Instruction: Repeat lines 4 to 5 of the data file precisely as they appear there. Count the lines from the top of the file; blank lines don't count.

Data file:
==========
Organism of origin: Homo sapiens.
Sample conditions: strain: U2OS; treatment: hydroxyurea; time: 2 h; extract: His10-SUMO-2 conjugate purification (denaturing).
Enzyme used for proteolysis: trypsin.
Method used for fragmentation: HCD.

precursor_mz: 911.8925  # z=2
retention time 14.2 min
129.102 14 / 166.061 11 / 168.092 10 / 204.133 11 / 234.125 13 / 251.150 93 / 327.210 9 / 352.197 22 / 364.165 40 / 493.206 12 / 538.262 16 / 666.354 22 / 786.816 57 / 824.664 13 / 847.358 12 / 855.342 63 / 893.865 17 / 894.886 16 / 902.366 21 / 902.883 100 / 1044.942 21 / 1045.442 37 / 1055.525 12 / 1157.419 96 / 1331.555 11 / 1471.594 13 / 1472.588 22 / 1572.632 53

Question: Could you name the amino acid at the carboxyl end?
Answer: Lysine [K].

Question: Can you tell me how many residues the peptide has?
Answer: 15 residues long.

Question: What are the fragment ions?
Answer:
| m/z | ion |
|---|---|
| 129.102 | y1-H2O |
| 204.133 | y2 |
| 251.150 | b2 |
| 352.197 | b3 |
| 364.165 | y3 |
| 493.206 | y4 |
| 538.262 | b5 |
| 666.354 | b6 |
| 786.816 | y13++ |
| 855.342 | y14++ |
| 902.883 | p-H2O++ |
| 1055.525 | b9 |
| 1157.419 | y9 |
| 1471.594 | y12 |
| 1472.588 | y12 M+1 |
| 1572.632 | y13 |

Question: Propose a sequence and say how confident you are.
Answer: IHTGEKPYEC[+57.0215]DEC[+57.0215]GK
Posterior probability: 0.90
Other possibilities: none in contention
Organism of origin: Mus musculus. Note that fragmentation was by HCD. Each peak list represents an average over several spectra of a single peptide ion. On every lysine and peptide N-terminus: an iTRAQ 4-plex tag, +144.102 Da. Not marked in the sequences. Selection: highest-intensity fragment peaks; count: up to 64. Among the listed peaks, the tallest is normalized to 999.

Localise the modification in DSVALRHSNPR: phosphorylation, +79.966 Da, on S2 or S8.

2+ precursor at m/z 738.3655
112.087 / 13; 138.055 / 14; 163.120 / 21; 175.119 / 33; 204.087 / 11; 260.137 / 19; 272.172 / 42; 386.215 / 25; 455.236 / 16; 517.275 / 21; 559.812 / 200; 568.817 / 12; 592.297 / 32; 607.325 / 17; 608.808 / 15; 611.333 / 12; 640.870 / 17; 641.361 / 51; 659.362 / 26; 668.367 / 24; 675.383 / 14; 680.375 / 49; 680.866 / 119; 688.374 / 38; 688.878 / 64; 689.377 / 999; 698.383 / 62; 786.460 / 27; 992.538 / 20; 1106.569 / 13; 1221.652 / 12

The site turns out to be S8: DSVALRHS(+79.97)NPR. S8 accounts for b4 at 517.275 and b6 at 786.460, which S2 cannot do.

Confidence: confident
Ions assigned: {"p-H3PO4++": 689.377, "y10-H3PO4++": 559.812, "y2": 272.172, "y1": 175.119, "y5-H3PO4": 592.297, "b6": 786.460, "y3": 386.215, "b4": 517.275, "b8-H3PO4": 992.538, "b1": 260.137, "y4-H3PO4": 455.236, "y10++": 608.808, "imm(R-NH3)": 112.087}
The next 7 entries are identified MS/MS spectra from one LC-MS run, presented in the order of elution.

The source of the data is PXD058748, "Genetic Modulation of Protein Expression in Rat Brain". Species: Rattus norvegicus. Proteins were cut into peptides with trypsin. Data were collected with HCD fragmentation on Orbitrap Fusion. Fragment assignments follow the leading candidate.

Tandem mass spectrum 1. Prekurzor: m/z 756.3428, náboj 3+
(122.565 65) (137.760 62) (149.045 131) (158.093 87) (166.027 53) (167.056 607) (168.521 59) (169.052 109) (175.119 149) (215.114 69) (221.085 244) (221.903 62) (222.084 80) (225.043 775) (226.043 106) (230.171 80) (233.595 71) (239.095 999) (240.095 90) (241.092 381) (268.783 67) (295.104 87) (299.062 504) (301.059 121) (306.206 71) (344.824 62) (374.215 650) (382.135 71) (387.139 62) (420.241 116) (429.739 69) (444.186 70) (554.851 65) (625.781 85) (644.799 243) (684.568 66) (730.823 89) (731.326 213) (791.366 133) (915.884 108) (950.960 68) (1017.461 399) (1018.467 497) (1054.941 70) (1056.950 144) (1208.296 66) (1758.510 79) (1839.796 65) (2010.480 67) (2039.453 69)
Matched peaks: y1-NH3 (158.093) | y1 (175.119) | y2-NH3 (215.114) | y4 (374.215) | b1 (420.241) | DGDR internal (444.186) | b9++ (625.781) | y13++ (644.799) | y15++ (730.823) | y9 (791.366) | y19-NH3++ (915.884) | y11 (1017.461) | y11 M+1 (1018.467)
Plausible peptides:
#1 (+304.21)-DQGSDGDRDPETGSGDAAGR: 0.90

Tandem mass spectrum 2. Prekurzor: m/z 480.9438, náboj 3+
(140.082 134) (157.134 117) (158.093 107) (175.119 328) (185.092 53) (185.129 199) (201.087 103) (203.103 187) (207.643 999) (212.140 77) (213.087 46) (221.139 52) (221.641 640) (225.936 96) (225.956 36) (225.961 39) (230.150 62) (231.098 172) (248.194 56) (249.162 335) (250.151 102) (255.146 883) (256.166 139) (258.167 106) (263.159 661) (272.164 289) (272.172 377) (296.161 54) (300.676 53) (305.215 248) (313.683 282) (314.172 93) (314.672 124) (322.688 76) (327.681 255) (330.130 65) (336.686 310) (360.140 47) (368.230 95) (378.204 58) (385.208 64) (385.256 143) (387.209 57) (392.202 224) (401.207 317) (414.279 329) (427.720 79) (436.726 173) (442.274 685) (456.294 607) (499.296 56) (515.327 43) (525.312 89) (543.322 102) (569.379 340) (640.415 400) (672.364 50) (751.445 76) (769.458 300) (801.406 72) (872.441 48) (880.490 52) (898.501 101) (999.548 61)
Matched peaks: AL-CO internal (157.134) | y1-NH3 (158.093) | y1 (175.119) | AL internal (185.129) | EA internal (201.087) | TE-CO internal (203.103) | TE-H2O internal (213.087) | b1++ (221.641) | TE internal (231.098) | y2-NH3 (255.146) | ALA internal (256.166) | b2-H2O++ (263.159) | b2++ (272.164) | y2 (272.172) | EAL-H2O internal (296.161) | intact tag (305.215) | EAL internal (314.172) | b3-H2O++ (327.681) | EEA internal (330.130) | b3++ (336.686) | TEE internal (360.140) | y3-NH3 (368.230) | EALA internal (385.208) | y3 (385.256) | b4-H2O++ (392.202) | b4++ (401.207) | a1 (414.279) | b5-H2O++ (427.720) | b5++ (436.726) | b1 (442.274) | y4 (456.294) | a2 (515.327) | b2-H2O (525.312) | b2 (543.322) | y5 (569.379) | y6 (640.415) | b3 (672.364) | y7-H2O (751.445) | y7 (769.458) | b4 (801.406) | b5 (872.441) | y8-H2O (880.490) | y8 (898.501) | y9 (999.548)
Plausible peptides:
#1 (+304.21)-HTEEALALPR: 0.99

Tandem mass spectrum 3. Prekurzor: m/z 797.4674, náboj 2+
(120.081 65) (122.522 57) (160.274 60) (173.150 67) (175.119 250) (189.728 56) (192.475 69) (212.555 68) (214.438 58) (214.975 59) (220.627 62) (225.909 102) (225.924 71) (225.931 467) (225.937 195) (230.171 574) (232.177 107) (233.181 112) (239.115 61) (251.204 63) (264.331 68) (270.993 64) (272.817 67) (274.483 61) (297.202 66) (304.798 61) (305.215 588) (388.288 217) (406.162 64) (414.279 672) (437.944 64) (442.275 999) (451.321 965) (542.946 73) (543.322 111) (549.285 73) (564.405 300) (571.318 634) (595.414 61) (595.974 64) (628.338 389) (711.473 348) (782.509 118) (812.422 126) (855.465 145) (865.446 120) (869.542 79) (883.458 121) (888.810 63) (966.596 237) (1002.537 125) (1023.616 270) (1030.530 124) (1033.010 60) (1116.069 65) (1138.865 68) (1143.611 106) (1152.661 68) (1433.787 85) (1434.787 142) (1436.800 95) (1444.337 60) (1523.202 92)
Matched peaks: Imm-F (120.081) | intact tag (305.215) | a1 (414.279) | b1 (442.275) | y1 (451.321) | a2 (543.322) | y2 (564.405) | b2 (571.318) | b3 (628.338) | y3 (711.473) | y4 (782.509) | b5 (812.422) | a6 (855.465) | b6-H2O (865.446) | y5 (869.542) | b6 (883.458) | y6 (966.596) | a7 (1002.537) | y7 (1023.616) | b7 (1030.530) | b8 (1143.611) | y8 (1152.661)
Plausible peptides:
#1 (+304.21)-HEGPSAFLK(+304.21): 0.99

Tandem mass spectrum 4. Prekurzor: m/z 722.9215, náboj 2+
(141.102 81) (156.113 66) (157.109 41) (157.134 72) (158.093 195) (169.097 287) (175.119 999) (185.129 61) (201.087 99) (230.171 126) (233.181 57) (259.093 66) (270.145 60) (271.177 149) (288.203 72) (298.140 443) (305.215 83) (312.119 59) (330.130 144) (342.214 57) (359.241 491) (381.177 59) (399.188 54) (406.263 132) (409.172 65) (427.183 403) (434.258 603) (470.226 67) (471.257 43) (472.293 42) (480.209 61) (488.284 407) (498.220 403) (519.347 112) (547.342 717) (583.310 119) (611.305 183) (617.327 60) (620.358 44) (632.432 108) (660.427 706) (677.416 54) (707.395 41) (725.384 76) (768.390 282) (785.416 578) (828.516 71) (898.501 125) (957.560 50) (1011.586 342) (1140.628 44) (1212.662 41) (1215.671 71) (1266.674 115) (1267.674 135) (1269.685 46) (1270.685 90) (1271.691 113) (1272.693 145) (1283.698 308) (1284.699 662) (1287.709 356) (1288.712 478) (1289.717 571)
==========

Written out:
Method used for fragmentation: HCD.

precursor_mz: 911.8925  # z=2